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Site of public art to be reviewed

Twenty-five-foot high ancient bullrushes with a soundscape of the water that flows below ground is the design concept for a public art piece next to the Richmond Oval.
Bill McNulty
Coun. Bill McNulty is asking the parks, rec and cultural committee to look at more Richmond-focused art like the Sturgeon at City Hall. Maria Rantanen photo

Twenty-five-foot high ancient bullrushes with a soundscape of the water that flows below ground is the design concept for a public art piece next to the Richmond Oval.

“Typhas” by Vancouver artists Charlotte Wall and Puya Khalili, earmarked for the stairs on Hollybridge Way by the Richmond Oval, elicited praise from council for its esthetics, but several councillors voted against it at Monday’s council meeting, with concerns for its location and why it isn’t part of a larger art installation.

In the end, the piece was endorsed but its location will be reconsidered.

Coun. Carol Day asked to refer the decision back to staff, citing concerns about the location, birds making nests in the piece and the cost of $320,000 that could support local artists.

“Why rush this, why not table this until we get all the answers that we need,” Day said.

Coun. Bill McNulty said if people at the council table didn’t like the art piece, they should have spoken up earlier in the process instead of changing it at the last minute.

“If we don’t like the process, we should change it,” he said.

Coun. Alexa Loo pointed out this was how the piece was always conceived and the location that was identified for it, and a process was followed.

“Moving this forward and just continuing with the process makes sense to me – the location looks great to me,” Loo said. “I would think that to table this, to wait any longer on this, just adds costs, adds more staff time, adds more to this whole process, instead of just moving it forward and being able to celebrate this place.”

When the staircase was originally built, the midway was reinforced for a future art piece to hold up to 8,000 kilograms. An art piece designed two years ago, “Flower Tree” was offered for the space by a developer, but this was rejected by council.

Coun. Harold Steves was opposed to “Typhas” being placed in front of the natural view.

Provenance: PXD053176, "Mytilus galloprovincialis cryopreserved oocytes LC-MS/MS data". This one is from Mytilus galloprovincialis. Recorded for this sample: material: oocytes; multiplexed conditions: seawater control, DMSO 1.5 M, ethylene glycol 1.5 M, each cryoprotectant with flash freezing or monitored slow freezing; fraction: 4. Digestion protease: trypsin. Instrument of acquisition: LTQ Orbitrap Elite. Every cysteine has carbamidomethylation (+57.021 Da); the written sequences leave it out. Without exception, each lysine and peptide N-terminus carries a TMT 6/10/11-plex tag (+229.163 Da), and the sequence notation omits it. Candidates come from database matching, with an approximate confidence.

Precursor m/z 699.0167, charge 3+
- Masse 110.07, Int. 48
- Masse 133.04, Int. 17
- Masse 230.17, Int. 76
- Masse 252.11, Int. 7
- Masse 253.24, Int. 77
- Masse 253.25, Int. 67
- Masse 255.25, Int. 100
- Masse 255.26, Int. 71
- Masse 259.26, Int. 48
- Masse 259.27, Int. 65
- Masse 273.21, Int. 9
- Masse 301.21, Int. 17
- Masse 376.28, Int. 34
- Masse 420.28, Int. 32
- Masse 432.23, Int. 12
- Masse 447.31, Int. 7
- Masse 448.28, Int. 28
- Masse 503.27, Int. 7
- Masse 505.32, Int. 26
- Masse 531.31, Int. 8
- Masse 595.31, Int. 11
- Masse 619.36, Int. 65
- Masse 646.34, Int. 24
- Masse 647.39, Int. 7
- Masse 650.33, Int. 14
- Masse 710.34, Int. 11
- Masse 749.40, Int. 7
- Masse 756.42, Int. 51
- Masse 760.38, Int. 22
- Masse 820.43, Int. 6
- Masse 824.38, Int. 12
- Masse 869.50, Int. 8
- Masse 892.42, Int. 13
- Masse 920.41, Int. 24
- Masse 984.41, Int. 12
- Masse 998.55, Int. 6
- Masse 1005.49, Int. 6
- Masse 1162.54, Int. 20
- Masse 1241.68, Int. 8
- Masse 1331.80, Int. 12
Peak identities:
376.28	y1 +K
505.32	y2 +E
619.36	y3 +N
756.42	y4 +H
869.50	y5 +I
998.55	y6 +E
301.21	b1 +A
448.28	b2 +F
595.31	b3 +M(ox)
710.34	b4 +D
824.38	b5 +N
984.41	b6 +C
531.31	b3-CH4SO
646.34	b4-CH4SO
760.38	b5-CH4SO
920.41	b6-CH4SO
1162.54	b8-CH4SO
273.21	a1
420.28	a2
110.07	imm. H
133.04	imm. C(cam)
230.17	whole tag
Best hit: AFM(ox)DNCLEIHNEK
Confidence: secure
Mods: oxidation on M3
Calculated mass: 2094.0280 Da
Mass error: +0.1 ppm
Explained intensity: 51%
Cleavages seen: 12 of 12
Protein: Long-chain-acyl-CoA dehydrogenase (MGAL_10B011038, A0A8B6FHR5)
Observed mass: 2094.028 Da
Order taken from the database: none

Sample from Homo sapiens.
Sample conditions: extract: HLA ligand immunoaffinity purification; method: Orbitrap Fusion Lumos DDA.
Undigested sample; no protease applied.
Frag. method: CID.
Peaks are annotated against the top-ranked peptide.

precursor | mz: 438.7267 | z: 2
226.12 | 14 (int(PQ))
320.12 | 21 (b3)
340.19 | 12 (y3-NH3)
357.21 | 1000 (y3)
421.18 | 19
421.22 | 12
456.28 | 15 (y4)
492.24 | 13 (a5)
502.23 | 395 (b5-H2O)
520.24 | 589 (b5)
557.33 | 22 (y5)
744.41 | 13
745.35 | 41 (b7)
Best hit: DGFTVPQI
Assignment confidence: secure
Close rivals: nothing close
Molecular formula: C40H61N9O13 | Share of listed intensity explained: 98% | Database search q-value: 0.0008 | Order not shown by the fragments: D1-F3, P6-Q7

“I voted against the plastic tree because it was blocking the view of a beautiful river,” Steves said. “And I don’t care how good the art is, we should not block the view of what is already beautiful, that’s nature.”

McNulty later told the News that people get hung up on abstract or contemporary, but he said he’d like to see “local themes,” art that reflects the community and history or Richmond, like the sturgeon in front of city hall or the three cannery workers in Steveston, that reflect the “real community of Richmond.”

“I’d like to see more of that out in the community because the community has changed and the community does not know its roots and where Richmond came from – we have a story to tell, or a story to remind people of,” McNulty said.

McNulty will take this idea to the next Parks, Recreation and Cultural Services Committee meeting on Dec. 19.

The $320,000 budget for “Typhas” comes from the Oval Precinct Public Art capital budget.

Artists were asked to submit designs with the theme of river and sky and to take into consideration the “ecology and historic use of the site.” The concept submitted by co-artists Wall and Khalili was recommended by the city’s Parks, Recreation and Cultural Services Committee.

The “Typhas” bullrushes will be made from polished stainless steel with the insides a yellow-gold colour. The artists plan to record the sound of groundwater that runs just three feet under the surface and project this sound through speakers by the art piece.

On doing their research, Wall and Khalili learned that bullrushes were some of the most ancient and prolific plants in the area. They were used for food and fuel as well as for warmth as their fuzzy coat retains heat like feathers do, Wall explained.

Wall likes those looking at her pieces to be part of the installation

“I like to immerse people in the art so they’re affected by it, and they stop or pause at least to consider it,” she said.

Wall hopes the art installation will be ready for the summer of 2019.